I took a bike ride to scout out the hot springs near Salvation Mountain. There was a cardboard sign asking volunteers to help clean the hot spring. I rode up and looked at a refreshing natural bubbling hot spring, muddy water with a clear cold spring around the corner to shower off at.

I met an older man in a kilt with short hair and two long grey dreadlocks. Cuervo with his dog Blackie. Cuervo lives in a hay and mud structure he built in Slab City. Hay is free, mud is free. We looked at Salvation Mountain, he asked what I thought so I told him. It was an amazing artwork, I'm not religious but it was impressive. Cuervo smiled and kept working out with his dumbbells. "God is Love. Love is God. Now look at it that way. Really that's how all religions should look at it. That's what it's saying." It looked different with that in mind. Love is God.

Chocolate Jesus stood with a smile, his pants a patchwork of protest against ignorance, hate, and violence. He was a college student on break, living with his guitar and backpack. Playing his way up and down the beautiful, free places in California. He was shocked at the news of world events. Cuervo asked what I thought was wrong with the world, why it had gotten so far from love. Another man told me later that every night at the Hot Springs there are metaphysical debates on the self as well as the world.

I had the feeling talking to Dave that no one is overeager to pick up trash as it might encourage more people to come.
As we prepared to leave we met John, who travels and lives in free camping areas year round. John gave us pointers for Yuma and Quartzite. We delighted in waving at a man flying his motorized glider over the Slabs.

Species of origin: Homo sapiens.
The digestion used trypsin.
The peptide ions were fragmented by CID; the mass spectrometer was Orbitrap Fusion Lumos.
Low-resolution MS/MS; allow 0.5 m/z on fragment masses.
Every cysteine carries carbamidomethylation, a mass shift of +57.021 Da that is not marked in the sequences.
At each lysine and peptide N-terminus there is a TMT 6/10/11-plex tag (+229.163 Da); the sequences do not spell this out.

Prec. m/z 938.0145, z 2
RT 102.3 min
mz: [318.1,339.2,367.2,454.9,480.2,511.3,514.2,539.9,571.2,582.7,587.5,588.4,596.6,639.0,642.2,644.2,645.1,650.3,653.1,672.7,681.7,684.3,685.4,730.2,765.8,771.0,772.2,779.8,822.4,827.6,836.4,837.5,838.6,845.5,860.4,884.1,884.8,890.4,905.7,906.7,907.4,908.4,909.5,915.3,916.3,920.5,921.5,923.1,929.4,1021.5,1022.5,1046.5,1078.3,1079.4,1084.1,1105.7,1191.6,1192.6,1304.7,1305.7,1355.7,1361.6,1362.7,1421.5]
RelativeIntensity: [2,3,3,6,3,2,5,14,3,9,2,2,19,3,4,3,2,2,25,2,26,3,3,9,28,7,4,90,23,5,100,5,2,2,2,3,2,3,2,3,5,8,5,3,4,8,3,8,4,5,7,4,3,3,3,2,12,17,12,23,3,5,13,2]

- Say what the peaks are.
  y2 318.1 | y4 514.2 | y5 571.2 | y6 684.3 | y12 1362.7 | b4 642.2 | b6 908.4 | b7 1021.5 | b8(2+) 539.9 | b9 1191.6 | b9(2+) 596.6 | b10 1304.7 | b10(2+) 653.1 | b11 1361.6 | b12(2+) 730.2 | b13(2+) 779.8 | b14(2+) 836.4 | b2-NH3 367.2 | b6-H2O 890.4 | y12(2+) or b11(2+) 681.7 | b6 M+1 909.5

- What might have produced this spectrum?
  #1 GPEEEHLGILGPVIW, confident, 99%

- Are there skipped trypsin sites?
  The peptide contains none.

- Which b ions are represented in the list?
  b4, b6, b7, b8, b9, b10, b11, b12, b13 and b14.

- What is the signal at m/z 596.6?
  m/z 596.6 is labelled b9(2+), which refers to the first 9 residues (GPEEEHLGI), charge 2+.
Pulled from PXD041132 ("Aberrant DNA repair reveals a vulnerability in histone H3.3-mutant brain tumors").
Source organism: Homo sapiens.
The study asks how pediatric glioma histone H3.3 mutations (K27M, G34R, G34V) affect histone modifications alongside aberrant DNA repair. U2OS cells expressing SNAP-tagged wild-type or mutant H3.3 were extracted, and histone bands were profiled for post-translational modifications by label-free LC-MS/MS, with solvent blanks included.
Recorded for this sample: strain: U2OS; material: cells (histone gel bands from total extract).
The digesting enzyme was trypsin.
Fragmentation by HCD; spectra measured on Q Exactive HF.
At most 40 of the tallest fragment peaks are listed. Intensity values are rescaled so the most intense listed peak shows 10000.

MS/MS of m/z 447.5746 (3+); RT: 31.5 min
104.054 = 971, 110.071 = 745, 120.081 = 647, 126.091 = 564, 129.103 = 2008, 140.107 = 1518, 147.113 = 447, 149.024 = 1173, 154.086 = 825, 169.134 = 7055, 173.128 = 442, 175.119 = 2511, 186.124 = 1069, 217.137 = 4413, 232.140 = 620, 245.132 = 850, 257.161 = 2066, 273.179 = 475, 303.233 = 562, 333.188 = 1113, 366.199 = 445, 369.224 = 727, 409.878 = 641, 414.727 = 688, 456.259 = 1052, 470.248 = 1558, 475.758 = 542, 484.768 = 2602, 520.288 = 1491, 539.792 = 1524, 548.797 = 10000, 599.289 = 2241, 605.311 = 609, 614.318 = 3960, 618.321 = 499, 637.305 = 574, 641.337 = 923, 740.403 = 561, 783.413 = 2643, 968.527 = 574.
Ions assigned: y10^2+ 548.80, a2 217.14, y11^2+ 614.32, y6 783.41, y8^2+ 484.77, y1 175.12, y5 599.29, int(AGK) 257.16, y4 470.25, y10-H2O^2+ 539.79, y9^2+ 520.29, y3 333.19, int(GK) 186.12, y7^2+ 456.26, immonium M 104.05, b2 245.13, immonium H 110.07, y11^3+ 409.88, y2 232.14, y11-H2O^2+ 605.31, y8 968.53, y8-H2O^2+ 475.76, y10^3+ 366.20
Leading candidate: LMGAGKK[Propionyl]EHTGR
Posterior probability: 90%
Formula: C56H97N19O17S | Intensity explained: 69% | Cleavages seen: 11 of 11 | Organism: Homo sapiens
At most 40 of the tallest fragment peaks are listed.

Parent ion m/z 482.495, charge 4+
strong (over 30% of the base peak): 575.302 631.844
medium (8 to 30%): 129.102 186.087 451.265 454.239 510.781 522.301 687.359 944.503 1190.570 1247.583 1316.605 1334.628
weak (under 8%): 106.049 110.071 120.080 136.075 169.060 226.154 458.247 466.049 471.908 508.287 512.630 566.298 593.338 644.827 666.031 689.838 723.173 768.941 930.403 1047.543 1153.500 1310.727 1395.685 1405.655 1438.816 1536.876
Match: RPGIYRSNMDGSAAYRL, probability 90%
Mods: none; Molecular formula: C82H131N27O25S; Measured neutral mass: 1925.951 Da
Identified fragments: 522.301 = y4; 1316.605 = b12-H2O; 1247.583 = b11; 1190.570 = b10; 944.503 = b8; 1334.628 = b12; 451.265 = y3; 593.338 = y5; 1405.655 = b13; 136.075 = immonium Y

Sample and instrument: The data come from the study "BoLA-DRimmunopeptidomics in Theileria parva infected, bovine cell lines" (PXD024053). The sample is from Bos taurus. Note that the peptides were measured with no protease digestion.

David, the priest told me that most who live at Slab City have some sort of income they use to get water, food and supplies. Everyone travels somewhere else for the hottest part of summer unless they have a set up with air conditioning.

As we left, a group of people set up an EZ up to give away cell phones. There was a sign from a church on a wellness outreach Saturday. Saturdays hold music night on the stage, Sunday offers church.

It was the largest primitive campground I've been to, reminding me of the many primitive campgrounds I've stayed in for two months or more at a time working renaissance festivals. Except rennies would build more and use free pallets to build with. I was surprised that few did, most burnt them as free firewood, leaving patches of rusted nails on the ground where you hope your tires manage to avoid them.

As we drove out, the graffiti warned us that we were now entering reality.

We didn't make it to Yuma early enough to go to Fortuna pond to enjoy free camping on the BLM land as suggested by John, but we have settled for the night among the RVs at Super Wal-Mart. Tomorrow, Quartzite and the largest RV outdoor market event of the winter in the southwest.

Living on campgrounds, living in a vehicle is yet another lifestyle of those who wander, another way of demonstrating that "not all who wander are lost" and not all who are transient are homeless. There are many definitions of Home.